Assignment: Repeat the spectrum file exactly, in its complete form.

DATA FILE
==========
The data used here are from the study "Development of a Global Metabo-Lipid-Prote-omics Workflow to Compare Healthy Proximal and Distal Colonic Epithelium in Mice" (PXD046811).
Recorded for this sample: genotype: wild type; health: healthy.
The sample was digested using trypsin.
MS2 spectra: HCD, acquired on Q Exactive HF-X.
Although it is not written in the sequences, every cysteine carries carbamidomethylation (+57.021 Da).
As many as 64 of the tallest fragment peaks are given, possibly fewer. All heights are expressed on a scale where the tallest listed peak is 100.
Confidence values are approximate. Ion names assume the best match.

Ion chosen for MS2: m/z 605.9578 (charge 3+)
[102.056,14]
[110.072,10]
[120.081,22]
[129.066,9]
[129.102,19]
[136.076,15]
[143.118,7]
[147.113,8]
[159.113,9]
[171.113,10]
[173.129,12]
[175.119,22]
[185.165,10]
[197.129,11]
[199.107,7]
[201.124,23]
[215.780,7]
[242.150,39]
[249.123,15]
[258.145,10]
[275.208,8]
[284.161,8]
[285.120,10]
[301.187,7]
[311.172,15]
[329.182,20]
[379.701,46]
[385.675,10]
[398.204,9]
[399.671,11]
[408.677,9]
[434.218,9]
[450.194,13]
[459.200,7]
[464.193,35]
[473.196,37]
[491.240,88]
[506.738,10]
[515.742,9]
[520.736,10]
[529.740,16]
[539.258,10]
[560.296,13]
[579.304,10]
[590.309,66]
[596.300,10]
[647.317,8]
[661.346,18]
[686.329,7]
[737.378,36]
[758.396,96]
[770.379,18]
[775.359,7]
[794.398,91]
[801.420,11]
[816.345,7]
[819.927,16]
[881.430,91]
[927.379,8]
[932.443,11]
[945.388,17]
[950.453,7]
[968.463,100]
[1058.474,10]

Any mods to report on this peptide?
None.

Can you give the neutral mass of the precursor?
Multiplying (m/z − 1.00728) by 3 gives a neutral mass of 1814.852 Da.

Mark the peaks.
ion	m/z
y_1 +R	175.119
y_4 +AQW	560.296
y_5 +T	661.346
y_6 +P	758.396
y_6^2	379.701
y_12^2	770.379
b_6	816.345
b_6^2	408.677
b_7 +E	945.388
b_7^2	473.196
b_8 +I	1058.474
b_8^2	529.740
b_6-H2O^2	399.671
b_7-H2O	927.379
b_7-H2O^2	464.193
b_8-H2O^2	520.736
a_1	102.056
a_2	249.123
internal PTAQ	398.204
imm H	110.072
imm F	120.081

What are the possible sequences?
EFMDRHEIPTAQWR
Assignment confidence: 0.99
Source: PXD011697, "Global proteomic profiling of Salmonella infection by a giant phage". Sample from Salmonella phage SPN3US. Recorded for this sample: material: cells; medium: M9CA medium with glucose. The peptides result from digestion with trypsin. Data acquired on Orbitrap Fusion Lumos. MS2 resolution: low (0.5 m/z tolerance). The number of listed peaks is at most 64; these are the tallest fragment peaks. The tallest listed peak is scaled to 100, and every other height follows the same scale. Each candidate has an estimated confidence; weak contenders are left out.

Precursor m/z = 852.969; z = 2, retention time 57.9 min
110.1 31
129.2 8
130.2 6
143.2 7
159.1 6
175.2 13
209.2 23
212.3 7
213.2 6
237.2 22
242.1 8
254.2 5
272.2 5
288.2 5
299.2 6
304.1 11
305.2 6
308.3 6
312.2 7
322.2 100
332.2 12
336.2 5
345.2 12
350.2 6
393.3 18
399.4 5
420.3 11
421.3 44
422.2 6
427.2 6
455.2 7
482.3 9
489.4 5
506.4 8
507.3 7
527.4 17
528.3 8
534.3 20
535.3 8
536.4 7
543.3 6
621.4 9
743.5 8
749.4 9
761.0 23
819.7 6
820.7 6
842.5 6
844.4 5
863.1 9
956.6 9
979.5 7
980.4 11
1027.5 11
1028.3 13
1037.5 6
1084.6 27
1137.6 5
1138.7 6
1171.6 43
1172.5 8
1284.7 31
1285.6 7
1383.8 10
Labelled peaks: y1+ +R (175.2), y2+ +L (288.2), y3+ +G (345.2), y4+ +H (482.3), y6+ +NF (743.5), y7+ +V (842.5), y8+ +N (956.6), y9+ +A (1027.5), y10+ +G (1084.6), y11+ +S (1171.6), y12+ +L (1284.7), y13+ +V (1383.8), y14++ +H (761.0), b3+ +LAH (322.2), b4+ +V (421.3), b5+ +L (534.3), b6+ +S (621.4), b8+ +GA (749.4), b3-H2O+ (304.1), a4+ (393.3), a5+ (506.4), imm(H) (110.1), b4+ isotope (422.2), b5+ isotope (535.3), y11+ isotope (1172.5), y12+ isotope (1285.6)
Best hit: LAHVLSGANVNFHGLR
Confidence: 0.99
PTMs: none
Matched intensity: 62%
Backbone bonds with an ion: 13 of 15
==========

The data used here are from the study "Development of a Global Metabo-Lipid-Prote-omics Workflow to Compare Healthy Proximal and Distal Colonic Epithelium in Mice" (PXD046811).
Recorded for this sample: genotype: wild type; health: healthy.
The sample was digested using trypsin.
MS2 spectra: HCD, acquired on Q Exactive HF-X.
Although it is not written in the sequences, every cysteine carries carbamidomethylation (+57.021 Da).
As many as 64 of the tallest fragment peaks are given, possibly fewer. All heights are expressed on a scale where the tallest listed peak is 100.
Confidence values are approximate. Ion names assume the best match.

Ion chosen for MS2: m/z 605.9578 (charge 3+)
[102.056,14]
[110.072,10]
[120.081,22]
[129.066,9]
[129.102,19]
[136.076,15]
[143.118,7]
[147.113,8]
[159.113,9]
[171.113,10]
[173.129,12]
[175.119,22]
[185.165,10]
[197.129,11]
[199.107,7]
[201.124,23]
[215.780,7]
[242.150,39]
[249.123,15]
[258.145,10]
[275.208,8]
[284.161,8]
[285.120,10]
[301.187,7]
[311.172,15]
[329.182,20]
[379.701,46]
[385.675,10]
[398.204,9]
[399.671,11]
[408.677,9]
[434.218,9]
[450.194,13]
[459.200,7]
[464.193,35]
[473.196,37]
[491.240,88]
[506.738,10]
[515.742,9]
[520.736,10]
[529.740,16]
[539.258,10]
[560.296,13]
[579.304,10]
[590.309,66]
[596.300,10]
[647.317,8]
[661.346,18]
[686.329,7]
[737.378,36]
[758.396,96]
[770.379,18]
[775.359,7]
[794.398,91]
[801.420,11]
[816.345,7]
[819.927,16]
[881.430,91]
[927.379,8]
[932.443,11]
[945.388,17]
[950.453,7]
[968.463,100]
[1058.474,10]

Any mods to report on this peptide?
None.

Can you give the neutral mass of the precursor?
Multiplying (m/z − 1.00728) by 3 gives a neutral mass of 1814.852 Da.

Mark the peaks.
ion	m/z
y_1 +R	175.119
y_4 +AQW	560.296
y_5 +T	661.346
y_6 +P	758.396
y_6^2	379.701
y_12^2	770.379
b_6	816.345
b_6^2	408.677
b_7 +E	945.388
b_7^2	473.196
b_8 +I	1058.474
b_8^2	529.740
b_6-H2O^2	399.671
b_7-H2O	927.379
b_7-H2O^2	464.193
b_8-H2O^2	520.736
a_1	102.056
a_2	249.123
internal PTAQ	398.204
imm H	110.072
imm F	120.081

What are the possible sequences?
EFMDRHEIPTAQWR
Assignment confidence: 0.99
Source: PXD011697, "Global proteomic profiling of Salmonella infection by a giant phage". Sample from Salmonella phage SPN3US. Recorded for this sample: material: cells; medium: M9CA medium with glucose. The peptides result from digestion with trypsin. Data acquired on Orbitrap Fusion Lumos. MS2 resolution: low (0.5 m/z tolerance). The number of listed peaks is at most 64; these are the tallest fragment peaks. The tallest listed peak is scaled to 100, and every other height follows the same scale. Each candidate has an estimated confidence; weak contenders are left out.

Precursor m/z = 852.969; z = 2, retention time 57.9 min
110.1 31
129.2 8
130.2 6
143.2 7
159.1 6
175.2 13
209.2 23
212.3 7
213.2 6
237.2 22
242.1 8
254.2 5
272.2 5
288.2 5
299.2 6
304.1 11
305.2 6
308.3 6
312.2 7
322.2 100
332.2 12
336.2 5
345.2 12
350.2 6
393.3 18
399.4 5
420.3 11
421.3 44
422.2 6
427.2 6
455.2 7
482.3 9
489.4 5
506.4 8
507.3 7
527.4 17
528.3 8
534.3 20
535.3 8
536.4 7
543.3 6
621.4 9
743.5 8
749.4 9
761.0 23
819.7 6
820.7 6
842.5 6
844.4 5
863.1 9
956.6 9
979.5 7
980.4 11
1027.5 11
1028.3 13
1037.5 6
1084.6 27
1137.6 5
1138.7 6
1171.6 43
1172.5 8
1284.7 31
1285.6 7
1383.8 10
Labelled peaks: y1+ +R (175.2), y2+ +L (288.2), y3+ +G (345.2), y4+ +H (482.3), y6+ +NF (743.5), y7+ +V (842.5), y8+ +N (956.6), y9+ +A (1027.5), y10+ +G (1084.6), y11+ +S (1171.6), y12+ +L (1284.7), y13+ +V (1383.8), y14++ +H (761.0), b3+ +LAH (322.2), b4+ +V (421.3), b5+ +L (534.3), b6+ +S (621.4), b8+ +GA (749.4), b3-H2O+ (304.1), a4+ (393.3), a5+ (506.4), imm(H) (110.1), b4+ isotope (422.2), b5+ isotope (535.3), y11+ isotope (1172.5), y12+ isotope (1285.6)
Best hit: LAHVLSGANVNFHGLR
Confidence: 0.99
PTMs: none
Matched intensity: 62%
Backbone bonds with an ion: 13 of 15